Coronary risk profile

Definition

A coronary risk profile is a group of blood tests used to measure your cholesterol and triglyceride levels. The profile can help determine your risk for heart disease.

Cholesterol is a soft, wax-like substance found in all parts of the body. Your body needs a little bit of cholesterol to work properly. But too much cholesterol can clog your arteries and lead to heart disease, stroke, and other problems.

Some types of cholesterol are considered "good" and some are considered "bad." Different blood tests are needed to measure each type of cholesterol.

How the Test is Performed

A blood sample is needed. For information on how this is done, see: Venipuncture.

Your doctor may order only a cholesterol level as the first test, which will measure cholesterol and, sometimes, HDL cholesterol levels. You may not need more cholesterol tests if your cholesterol is in the normal range.

You may also have a lipid (or coronary risk) profile, which includes:

People who also have high triglyceride levels may get a test called a direct vLDL cholesterol (direct vLDL-C).

Other blood tests, such as C-reactive protein (CRP), may be added to the profile in some laboratories.

How to Prepare for the Test

Often, if you are only having a cholesterol level done, you can eat beforehand.

If you are having a lipid profile, you should not eat or drink anything except water 9 - 12 hours before having your blood drawn.

How the Test Will Feel

When the needle is inserted to draw blood, some people feel moderate pain, while others feel only a prick or stinging sensation. Afterward, there may be some throbbing.

Why the Test is Performed

Cholesterol blood tests are done to help you and your doctor better understand your risk for heart disease, stroke, and other problems caused by blocked arteries.

ADULTS

Some guidelines recommend having the first cholesterol test done at age 20. Everyone should have their first screening test by age 35 in men, and age 45 in women.

People who have diabetes, heart disease, stroke, or high blood pressure should always have a cholesterol test done, no matter what their age.

Follow-up testing should be done:

CHILDREN

Not all experts agree on when to first check cholesterol levels in children. Some experts recommend only screening children who have risk factors, such as a family history of high cholesterol or heart attacks before age 55 in men, and before age 65 in women. Others recommend screening all children.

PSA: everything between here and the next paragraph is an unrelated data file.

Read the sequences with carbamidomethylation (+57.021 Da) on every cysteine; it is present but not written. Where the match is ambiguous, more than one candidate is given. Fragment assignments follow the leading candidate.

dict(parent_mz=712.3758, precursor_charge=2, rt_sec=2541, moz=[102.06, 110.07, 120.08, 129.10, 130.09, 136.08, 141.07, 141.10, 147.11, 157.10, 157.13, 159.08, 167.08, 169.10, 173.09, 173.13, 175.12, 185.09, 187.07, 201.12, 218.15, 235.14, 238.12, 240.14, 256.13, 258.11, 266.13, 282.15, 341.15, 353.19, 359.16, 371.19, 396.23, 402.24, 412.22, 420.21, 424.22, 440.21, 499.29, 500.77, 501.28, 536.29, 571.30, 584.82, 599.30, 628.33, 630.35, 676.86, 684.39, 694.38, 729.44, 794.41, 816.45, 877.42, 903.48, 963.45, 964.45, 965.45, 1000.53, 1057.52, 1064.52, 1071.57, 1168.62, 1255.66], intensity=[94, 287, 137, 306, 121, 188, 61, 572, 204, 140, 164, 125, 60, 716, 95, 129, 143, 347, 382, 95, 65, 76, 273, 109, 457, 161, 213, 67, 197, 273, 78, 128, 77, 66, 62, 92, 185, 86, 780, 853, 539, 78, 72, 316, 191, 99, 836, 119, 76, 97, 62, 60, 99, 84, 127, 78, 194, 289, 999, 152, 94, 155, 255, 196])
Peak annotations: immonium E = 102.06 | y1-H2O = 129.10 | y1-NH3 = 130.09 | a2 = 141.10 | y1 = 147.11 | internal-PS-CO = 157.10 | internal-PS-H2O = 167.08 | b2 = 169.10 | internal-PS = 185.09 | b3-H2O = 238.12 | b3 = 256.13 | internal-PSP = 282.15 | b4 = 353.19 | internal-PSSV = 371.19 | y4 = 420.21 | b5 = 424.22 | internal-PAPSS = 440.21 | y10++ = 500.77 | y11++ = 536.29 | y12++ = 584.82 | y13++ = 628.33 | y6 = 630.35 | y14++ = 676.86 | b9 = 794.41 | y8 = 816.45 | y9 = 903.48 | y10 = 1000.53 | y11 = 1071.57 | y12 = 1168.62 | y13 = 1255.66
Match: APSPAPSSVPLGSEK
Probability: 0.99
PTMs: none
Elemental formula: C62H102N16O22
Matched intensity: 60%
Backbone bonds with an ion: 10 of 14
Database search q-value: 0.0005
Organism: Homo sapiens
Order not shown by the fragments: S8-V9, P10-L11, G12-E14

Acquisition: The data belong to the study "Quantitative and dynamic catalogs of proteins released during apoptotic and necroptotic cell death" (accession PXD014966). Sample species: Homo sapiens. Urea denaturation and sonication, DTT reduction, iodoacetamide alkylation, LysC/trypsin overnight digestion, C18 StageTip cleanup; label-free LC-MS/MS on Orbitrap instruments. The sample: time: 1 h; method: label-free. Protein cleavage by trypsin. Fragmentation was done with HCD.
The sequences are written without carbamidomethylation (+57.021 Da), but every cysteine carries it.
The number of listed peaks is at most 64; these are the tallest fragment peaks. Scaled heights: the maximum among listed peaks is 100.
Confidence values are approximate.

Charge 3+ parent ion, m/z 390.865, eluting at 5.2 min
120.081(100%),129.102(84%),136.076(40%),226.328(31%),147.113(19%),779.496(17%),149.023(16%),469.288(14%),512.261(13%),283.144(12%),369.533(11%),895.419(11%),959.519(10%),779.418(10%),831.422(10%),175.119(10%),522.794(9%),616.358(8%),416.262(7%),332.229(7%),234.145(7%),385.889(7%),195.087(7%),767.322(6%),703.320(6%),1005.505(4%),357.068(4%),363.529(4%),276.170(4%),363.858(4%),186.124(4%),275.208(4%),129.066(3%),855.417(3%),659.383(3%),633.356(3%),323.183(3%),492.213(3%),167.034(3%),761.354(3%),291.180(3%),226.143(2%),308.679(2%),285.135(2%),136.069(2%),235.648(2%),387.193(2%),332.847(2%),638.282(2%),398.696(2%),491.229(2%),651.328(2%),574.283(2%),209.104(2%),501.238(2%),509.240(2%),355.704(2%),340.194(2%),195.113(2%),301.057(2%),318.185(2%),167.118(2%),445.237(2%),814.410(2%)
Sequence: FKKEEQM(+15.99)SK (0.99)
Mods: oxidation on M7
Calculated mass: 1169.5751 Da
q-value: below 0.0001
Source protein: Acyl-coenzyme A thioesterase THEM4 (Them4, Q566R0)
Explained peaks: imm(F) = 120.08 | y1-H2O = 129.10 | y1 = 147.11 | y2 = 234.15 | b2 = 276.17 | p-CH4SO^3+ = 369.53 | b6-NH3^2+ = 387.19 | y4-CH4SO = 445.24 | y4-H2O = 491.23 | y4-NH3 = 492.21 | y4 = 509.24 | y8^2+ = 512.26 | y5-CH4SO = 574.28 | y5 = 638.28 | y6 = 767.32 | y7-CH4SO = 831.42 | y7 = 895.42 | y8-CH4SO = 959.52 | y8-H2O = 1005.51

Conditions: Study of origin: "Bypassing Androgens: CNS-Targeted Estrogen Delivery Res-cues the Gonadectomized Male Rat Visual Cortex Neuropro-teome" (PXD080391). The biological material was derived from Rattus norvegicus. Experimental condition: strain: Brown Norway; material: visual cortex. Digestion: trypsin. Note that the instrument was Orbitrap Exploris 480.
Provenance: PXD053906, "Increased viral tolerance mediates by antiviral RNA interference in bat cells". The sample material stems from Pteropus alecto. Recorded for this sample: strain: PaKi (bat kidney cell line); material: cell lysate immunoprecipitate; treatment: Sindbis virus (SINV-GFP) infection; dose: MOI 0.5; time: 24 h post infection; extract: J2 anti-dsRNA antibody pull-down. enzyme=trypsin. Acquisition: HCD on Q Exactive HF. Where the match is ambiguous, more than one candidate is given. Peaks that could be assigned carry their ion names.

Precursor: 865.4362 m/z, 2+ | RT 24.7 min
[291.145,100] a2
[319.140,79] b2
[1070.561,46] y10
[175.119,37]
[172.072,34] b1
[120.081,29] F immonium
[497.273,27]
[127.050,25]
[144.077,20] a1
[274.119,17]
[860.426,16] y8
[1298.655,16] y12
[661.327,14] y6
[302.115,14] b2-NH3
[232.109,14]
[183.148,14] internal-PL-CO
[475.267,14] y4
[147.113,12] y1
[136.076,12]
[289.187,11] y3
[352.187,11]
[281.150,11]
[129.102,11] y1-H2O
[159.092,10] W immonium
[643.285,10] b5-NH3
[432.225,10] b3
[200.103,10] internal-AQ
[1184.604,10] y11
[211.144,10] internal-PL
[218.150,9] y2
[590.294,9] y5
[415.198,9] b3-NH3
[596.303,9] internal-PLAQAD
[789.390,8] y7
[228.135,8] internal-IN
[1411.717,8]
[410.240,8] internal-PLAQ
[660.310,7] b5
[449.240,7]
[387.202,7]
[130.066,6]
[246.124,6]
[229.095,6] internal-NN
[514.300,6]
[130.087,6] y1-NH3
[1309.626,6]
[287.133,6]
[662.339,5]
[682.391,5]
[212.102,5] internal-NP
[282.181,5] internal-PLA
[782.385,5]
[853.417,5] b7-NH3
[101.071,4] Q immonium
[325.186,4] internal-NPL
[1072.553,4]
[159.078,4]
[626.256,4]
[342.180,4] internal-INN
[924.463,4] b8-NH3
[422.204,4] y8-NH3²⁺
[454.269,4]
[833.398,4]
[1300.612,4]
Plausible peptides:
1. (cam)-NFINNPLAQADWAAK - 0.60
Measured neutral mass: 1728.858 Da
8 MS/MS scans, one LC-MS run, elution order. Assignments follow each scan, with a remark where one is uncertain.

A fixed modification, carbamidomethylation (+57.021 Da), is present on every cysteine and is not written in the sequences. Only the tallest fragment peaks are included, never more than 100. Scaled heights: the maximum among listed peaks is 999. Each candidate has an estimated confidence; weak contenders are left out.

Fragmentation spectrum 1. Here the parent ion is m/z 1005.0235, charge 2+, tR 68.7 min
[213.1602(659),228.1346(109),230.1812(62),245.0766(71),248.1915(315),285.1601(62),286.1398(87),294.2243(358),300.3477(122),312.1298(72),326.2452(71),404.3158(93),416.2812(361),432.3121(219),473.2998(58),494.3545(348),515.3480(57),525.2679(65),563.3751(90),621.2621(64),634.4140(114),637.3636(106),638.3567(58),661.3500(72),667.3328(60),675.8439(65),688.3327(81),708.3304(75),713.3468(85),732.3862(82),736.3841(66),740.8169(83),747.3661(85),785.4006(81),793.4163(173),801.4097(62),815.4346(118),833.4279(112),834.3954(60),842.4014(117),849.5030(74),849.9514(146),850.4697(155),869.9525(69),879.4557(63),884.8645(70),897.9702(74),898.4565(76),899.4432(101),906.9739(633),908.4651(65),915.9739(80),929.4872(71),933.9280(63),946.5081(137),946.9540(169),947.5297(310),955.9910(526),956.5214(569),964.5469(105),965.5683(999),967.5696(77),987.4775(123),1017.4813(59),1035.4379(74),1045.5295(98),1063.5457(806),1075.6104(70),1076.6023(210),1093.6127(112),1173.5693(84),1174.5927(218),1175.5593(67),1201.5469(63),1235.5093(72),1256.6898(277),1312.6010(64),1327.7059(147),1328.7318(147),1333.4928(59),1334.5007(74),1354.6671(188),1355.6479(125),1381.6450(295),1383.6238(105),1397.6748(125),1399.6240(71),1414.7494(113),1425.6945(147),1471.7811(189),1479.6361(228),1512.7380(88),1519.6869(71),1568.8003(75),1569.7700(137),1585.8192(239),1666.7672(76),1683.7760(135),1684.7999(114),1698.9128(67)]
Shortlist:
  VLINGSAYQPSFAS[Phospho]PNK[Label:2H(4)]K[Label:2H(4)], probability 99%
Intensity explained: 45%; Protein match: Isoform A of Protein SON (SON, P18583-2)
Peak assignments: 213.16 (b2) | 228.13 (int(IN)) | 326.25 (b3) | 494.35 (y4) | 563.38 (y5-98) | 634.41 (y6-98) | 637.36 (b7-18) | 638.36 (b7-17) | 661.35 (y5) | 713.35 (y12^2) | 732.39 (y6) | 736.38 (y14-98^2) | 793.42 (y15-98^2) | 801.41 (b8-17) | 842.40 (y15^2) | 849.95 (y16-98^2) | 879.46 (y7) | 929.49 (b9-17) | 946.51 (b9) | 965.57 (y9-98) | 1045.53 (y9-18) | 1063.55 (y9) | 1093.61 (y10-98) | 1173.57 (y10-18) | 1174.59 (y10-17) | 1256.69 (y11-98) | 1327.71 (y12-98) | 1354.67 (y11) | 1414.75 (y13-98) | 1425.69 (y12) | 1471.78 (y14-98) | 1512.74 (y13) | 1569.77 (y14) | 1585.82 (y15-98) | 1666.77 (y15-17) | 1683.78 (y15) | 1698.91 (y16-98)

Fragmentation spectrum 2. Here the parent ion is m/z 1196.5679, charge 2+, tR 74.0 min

The US Preventative Task Force feels there is not enough evidence to recommend for or against cholesterol screening in children.

Normal Results

The ideal values depend on whether you have heart disease, diabetes, or other risk factors. Your health care provider can tell you what your goal should be.

The desired values in most healthy adults are:

Talk to your health care provider about the ideal levels in children.

For more information, see: Understanding your cholesterol results

Note: Normal value ranges may vary slightly among different laboratories. Talk to your doctor about the meaning of your specific test results.

The examples above show the common measurements for results for these tests. Some laboratories use different measurements or may test different specimens.

What Abnormal Results Mean

Abnormal values may be a sign that you are at increased risk for heart disease, stroke, and other problems caused by blocked arteries. If your cholesterol is too high, you may need treatment to lower your cholesterol levels. This may include medicine and lifestyle changes.

Any active illness, such as a flare-up of arthritis, can change your total cholesterol number. If you have had an illness in the 3 months before having this test, you should have this test repeated in 2 or 3 months.

Risks

Veins and arteries vary in size from one patient to another and from one side of the body to the other. Obtaining a blood sample from some people may be more difficult than from others.

Other risks associated with having blood drawn are slight but may include:


Review Date: 6/3/2012
Reviewed By: David C. Dugdale, III, MD, Professor of Medicine, Division of General Medicine, Department of Medicine, University of Washington School of Medicine. Also reviewed by David Zieve, MD, MHA, Medical Director, A.D.A.M., Inc.

This information should not be used during any medical emergency or for the diagnosis or treatment of any medical condition. A licensed medical professional should be consulted for diagnosis and treatment of any and all medical conditions. Call 911 for all medical emergencies. © 1997- 2007 A.D.A.M., Inc. Any duplication or distribution of the information contained herein is strictly prohibited.